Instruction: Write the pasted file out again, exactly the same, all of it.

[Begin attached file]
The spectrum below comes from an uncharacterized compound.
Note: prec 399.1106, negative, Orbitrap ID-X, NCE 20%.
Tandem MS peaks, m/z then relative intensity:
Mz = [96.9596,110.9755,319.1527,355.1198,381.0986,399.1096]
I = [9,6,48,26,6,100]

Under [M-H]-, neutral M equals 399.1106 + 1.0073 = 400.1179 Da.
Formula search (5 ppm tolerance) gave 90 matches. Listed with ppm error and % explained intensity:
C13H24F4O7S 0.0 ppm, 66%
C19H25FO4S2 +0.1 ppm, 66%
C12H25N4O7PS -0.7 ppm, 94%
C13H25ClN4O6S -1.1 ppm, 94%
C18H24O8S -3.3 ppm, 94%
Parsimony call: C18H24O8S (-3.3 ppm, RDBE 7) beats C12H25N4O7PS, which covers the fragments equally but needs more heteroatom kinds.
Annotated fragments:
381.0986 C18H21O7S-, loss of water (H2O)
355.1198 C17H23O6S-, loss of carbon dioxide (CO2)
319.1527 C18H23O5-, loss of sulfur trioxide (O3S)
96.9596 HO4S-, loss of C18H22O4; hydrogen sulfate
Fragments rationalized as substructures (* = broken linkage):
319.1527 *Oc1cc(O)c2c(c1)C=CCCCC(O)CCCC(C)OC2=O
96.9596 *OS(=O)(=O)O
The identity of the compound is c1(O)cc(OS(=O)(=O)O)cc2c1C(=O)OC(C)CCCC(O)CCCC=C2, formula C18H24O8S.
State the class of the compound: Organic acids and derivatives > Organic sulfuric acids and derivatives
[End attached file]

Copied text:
The spectrum below comes from an uncharacterized compound.
Note: prec 399.1106, negative, Orbitrap ID-X, NCE 20%.
Tandem MS peaks, m/z then relative intensity:
Mz = [96.9596,110.9755,319.1527,355.1198,381.0986,399.1096]
I = [9,6,48,26,6,100]

Under [M-H]-, neutral M equals 399.1106 + 1.0073 = 400.1179 Da.
Formula search (5 ppm tolerance) gave 90 matches. Listed with ppm error and % explained intensity:
C13H24F4O7S 0.0 ppm, 66%
C19H25FO4S2 +0.1 ppm, 66%
C12H25N4O7PS -0.7 ppm, 94%
C13H25ClN4O6S -1.1 ppm, 94%
C18H24O8S -3.3 ppm, 94%
Parsimony call: C18H24O8S (-3.3 ppm, RDBE 7) beats C12H25N4O7PS, which covers the fragments equally but needs more heteroatom kinds.
Annotated fragments:
381.0986 C18H21O7S-, loss of water (H2O)
355.1198 C17H23O6S-, loss of carbon dioxide (CO2)
319.1527 C18H23O5-, loss of sulfur trioxide (O3S)
96.9596 HO4S-, loss of C18H22O4; hydrogen sulfate
Fragments rationalized as substructures (* = broken linkage):
319.1527 *Oc1cc(O)c2c(c1)C=CCCCC(O)CCCC(C)OC2=O
96.9596 *OS(=O)(=O)O
The identity of the compound is c1(O)cc(OS(=O)(=O)O)cc2c1C(=O)OC(C)CCCC(O)CCCC=C2, formula C18H24O8S.
State the class of the compound: Organic acids and derivatives > Organic sulfuric acids and derivatives